Plaintiff also filed an action under 42 U.S.C. § 1983 against certain key players in his
arrest and subsequent conviction in the Northern District of Ohio. Rodriguez v. Apple, No. 3:11
CV 1108, 2011 WL 3843874, at *1 (N.D. Ohio Aug. 30, 2011). The Court dismissed Plaintiff’s
Complaint because his claim was a collateral attack on his conviction and he had no injury
“distinct of being convicted and imprisoned.” Id. at *3.
B. History of the Subject FOIA Requests
Plaintiff now seeks Exhibits N-3 and N-4 from the DEA. On February 22, 2012, Plaintiff
submitted an FOIA request to the DEA for “[a]ll audio and/or video recordings related to Jose
Rodriguez (D.O.B. xx-xx-1963) taken in Wood County Ohio in May/June 2007.” (See Doc. 12,
Ex. A, Myrick Decl. at ¶ 5; Doc. 12, Ex. A-A, Allen Letter to DEA). Katherine Myrick, Chief of
the FOIA and Privacy Unit and FOIA (“SARF”)1 and Records Management Section exchanged
detailed communication with Plaintiff’s counsel, Eric Allen regarding the requests. (See Doc.
12, Ex. A-C, Myrick Letter to Allen #2). SARF is an office of the DEA “responsible for the
receipt, processing and release of DEA information requested,” under the FOIA. (See Doc. 12,
Ex. A, Myrick Decl. at ¶ 1).
A SARF FOIA Specialist conducted a search in the DEA database using Plaintiff’s name
and date of birth. (See Doc. 12, Ex. A, Myrick Decl. at ¶ 19). The search returned one
The Court uses the abbreviation provided to it by the DEA to maintain continuity.
investigative case file which the SARF investigator then requested from the DEA field office.
(Id.). Myrick identified Exhibit N-3 and Exhibit N-4 in an August 1, 2012 letter to Allen. (See
Doc. 12, Ex. A-C, Myrick Letter to Allen #2). Myrick notified Allen that the original recordings
were transferred to another Agency, the Wood County Sherriff’s Department, but that the DEA
did locate a copy of Exhibit N-3. (Id.). The DEA did not locate any original audio or video
recording in the case file or office evidence system through its search. (See Doc. 12, Ex. A,
Myrick Decl. at ¶ 20). The DEA did not produce Exhibit N-3 pursuant to four enumerated
exceptions in FOIA and an exemption in the Privacy Act. (Id. at ¶ 7).
On October 17, 2012, Plaintiff’s counsel administratively appealed the decision to
withhold Exhibit N-3 in a letter to Anne Work of the Department of Justice. (See Doc. 12, Ex.
A-D, Allen Letter to Work). On April 30, 2013, Sean O’Neill, the Chief of the Administration
Appeals Staff affirmed the decision to withhold Exhibit N-3. (See Doc. 12, Ex. A-F, O’Neill
Letter to Allen). This lawsuit followed.
Although the DEA withheld or redacted other information, Plaintiff asserts that this case
only concerns Exhibit N-3 and Exhibit N-4. The DEA asserts that it withheld all information
properly under FOIA Exemptions 7(C), 7(D), 7(E), and 7(F). The DEA further argues that
Plaintiff’s Motion for Summary Judgment should be denied because Plaintiff filed his motion six
weeks after the Dispositive Motion Deadline without Court approval. Plaintiff asks this Court to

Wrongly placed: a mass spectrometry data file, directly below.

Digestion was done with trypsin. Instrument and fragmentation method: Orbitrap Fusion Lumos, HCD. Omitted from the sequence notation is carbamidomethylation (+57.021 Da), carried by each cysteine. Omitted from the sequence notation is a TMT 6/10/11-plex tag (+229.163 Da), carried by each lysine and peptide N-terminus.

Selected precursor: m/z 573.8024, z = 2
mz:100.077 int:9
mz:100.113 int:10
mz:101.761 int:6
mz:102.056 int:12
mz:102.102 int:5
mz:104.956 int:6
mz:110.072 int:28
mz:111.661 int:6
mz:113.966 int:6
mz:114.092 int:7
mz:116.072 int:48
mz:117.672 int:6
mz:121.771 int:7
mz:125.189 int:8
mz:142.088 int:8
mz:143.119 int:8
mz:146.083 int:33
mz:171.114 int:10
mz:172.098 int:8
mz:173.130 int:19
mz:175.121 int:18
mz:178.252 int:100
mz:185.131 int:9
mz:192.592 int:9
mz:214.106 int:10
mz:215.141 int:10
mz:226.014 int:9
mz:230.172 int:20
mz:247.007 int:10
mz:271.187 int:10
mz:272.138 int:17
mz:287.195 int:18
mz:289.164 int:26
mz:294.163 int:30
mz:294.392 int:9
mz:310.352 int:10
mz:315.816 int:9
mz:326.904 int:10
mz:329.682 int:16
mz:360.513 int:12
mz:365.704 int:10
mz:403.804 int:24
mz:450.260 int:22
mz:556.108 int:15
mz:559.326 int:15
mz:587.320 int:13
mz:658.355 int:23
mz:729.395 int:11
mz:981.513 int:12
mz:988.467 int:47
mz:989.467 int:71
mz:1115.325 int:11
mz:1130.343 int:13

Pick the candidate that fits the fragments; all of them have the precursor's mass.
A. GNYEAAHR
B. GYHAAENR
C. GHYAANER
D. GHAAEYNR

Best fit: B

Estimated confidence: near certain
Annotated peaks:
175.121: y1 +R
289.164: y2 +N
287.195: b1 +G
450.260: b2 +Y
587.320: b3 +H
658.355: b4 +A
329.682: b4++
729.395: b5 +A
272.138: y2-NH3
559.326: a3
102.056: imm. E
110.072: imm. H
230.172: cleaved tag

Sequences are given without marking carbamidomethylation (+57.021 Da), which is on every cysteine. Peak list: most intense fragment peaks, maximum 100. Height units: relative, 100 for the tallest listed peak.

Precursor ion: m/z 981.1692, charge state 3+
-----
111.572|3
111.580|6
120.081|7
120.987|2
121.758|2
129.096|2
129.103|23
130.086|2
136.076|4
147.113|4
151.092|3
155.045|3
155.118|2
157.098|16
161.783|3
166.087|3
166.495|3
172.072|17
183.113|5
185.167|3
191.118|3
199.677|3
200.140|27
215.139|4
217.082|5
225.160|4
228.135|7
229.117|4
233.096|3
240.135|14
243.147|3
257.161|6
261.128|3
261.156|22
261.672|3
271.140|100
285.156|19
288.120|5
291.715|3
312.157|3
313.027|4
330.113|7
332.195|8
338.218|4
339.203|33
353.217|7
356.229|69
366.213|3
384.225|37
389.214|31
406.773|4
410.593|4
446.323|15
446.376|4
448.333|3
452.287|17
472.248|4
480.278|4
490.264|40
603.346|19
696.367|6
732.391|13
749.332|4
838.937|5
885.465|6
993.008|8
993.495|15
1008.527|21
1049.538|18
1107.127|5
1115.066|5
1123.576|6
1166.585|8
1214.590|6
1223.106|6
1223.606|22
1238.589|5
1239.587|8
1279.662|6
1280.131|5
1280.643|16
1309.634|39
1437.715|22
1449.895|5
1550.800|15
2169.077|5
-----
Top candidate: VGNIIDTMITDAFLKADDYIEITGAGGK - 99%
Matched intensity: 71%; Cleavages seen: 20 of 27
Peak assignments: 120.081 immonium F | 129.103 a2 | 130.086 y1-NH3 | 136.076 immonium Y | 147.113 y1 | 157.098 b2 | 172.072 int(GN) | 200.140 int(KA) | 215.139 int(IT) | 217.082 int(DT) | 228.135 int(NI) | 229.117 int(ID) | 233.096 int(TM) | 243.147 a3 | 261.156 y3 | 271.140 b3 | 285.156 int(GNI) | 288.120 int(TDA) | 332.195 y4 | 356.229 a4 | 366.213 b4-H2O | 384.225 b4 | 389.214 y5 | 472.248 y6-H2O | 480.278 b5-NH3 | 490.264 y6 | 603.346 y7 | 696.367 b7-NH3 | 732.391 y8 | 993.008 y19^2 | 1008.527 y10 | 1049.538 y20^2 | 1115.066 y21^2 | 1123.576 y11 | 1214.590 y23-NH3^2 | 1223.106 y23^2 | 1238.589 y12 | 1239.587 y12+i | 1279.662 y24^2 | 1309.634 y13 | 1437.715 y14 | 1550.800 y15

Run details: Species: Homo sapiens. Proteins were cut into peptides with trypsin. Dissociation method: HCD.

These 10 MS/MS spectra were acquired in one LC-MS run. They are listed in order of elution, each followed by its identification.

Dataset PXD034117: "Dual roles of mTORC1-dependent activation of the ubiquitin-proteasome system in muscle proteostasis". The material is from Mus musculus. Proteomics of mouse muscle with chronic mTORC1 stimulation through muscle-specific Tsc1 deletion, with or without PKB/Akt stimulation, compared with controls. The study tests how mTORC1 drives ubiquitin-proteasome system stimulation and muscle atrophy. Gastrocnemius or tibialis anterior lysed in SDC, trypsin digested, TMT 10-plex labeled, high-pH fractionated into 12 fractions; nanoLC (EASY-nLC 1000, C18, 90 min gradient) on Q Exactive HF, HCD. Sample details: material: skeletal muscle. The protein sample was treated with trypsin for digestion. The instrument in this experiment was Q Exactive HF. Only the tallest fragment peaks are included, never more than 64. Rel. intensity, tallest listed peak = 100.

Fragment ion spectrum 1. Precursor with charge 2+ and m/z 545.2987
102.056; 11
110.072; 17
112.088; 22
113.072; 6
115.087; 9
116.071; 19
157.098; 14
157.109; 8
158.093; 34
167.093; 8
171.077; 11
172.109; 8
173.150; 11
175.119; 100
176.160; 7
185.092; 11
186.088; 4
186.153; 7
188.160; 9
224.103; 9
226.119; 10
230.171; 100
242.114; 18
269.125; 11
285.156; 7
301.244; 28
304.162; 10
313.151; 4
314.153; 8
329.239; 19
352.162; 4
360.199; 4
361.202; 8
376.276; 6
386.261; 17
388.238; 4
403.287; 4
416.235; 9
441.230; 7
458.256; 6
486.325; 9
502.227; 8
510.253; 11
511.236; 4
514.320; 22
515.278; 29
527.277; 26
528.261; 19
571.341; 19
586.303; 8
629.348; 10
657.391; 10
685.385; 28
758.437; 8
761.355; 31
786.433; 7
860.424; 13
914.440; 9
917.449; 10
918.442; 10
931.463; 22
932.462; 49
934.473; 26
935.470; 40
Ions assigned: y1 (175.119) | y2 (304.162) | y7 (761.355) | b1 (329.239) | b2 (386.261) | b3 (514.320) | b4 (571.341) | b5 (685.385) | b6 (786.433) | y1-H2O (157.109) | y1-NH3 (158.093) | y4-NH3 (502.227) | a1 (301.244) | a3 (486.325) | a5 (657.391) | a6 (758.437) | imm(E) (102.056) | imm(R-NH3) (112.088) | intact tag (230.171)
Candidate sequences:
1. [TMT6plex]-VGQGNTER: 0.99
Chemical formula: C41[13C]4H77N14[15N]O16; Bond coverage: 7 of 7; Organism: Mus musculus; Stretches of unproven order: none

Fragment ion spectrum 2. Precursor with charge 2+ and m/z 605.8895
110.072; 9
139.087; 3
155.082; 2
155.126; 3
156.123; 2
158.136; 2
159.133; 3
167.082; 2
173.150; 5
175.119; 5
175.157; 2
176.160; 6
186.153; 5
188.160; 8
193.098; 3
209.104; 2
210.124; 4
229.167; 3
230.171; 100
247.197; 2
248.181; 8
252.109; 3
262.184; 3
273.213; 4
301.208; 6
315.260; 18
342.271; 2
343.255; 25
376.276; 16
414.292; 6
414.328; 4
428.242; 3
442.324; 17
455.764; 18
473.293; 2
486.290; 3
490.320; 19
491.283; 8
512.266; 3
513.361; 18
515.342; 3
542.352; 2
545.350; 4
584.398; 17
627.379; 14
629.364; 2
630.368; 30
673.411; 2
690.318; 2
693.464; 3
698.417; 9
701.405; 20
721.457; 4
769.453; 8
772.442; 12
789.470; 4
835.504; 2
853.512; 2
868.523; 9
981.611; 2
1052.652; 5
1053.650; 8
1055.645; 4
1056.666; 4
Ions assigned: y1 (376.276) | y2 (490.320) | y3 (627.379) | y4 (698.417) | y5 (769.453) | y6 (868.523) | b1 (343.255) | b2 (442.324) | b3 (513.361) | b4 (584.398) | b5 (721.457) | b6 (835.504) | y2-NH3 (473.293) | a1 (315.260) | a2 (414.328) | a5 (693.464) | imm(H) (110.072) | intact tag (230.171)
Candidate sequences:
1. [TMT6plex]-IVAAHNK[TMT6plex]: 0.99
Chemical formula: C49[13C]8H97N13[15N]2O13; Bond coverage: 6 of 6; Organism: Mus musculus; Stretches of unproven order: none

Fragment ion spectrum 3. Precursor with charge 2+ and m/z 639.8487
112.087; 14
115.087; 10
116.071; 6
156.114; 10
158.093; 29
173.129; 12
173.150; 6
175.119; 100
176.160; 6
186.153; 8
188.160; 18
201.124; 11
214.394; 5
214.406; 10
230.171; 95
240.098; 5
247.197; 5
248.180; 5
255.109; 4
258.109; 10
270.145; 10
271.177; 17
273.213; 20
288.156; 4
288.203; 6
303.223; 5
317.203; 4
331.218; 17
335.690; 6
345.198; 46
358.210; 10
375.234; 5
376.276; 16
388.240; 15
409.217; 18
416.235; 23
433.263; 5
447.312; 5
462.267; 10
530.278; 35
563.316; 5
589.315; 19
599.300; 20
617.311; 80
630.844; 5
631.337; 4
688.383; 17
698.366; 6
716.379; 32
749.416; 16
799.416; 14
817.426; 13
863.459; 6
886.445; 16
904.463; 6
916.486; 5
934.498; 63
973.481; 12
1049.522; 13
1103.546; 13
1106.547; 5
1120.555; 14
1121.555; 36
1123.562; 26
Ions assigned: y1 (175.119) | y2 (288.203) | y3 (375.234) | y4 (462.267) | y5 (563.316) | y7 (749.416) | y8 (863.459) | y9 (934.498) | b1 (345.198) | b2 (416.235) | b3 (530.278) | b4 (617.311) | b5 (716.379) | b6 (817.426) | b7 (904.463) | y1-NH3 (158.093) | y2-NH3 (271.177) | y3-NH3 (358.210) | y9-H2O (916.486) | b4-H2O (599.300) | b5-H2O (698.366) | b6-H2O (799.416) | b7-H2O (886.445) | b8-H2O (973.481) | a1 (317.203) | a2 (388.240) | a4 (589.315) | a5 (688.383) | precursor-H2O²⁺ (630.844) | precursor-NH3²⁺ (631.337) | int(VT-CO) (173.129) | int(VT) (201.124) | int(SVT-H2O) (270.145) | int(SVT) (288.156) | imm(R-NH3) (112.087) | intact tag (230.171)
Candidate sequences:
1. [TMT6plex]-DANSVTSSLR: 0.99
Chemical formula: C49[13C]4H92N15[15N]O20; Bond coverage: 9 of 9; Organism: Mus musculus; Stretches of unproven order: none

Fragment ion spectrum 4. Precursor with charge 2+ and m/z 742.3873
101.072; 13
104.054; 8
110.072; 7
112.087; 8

conduct an in camera review of these exhibits because he contends that the disclosure of Exhibit
N-3 and Exhibit N-4 will expose a “cover up” by the government. Plaintiff also asks for
leniency regarding the timeliness of his motion due to his pro se status and a prisoner.
STANDARD OF REVIEW
Both parties moved for summary judgment pursuant to Rule 56 of the Federal Rules of
Civil Procedure. Summary judgment is appropriate “if the movant shows that there is no
genuine dispute as to any material fact and the movant is entitled to judgment as a matter of
law.” Fed. R. Civ. P. 56(a). The Court’s purpose in considering a summary judgment motion is
not “to weigh the evidence and determine the truth of the matter” but to “determine whether
there is a genuine issue for trial.” Anderson v. Liberty Lobby, Inc., 477 U.S. 242, 249 (1986). A
genuine issue for trial exists if the Court finds a jury could return a verdict, based on “sufficient
evidence,” in favor of the nonmoving party; evidence that is “merely colorable” or “not
significantly probative,” however, is not enough to defeat summary judgment. Id. at 249-50.
The party seeking summary judgment shoulders the initial burden of presenting the court
with law and argument in support of its motion as well as identifying the relevant portions of
“‘the pleadings, depositions, answers to interrogatories, and admissions on file, together with the
affidavits, if any,’ which it believes demonstrate the absence of a genuine issue of material fact.”
Celotex Corp. v. Catrett, 477 U.S. 317, 323 (1986) (quoting Fed. R. Civ. P. 56). If this initial
burden is satisfied, the burden then shifts to the nonmoving party to set forth specific facts
showing that there is a genuine issue for trial. See Fed. R. Civ. P. 56(e); Cox v. Kentucky Dep’t of
Transp., 53 F.3d 146, 150 (6th Cir. 1995) (after burden shifts, nonmovant must “produce
evidence that results in a conflict of material fact to be resolved by a jury”). In considering the
factual allegations and evidence presented in a motion for summary judgment, the Court must
“afford all reasonable inferences, and construe the evidence in the light most favorable to the
nonmoving party.” Id.
That the parties have filed cross-motions for summary judgment does not alter the
Court’s standard of review. See Taft Broad. Co. v. United States, 929 F.2d 240, 248 (6th Cir.
1991) (“[T]he standards upon which the court evaluates the motions for summary judgment do
not change simply because the parties present cross-motions.”). Thus, in reviewing crossmotions for summary judgment, the Court must still “evaluate each motion on its own merits and
view all facts and inferences in the light most favorable to the non-moving party.” Wiley v.
United States, 20 F.3d 222, 224 (6th Cir. 1994).
The parties have filed cross motions for summary judgment regarding Plaintiff’s FOIA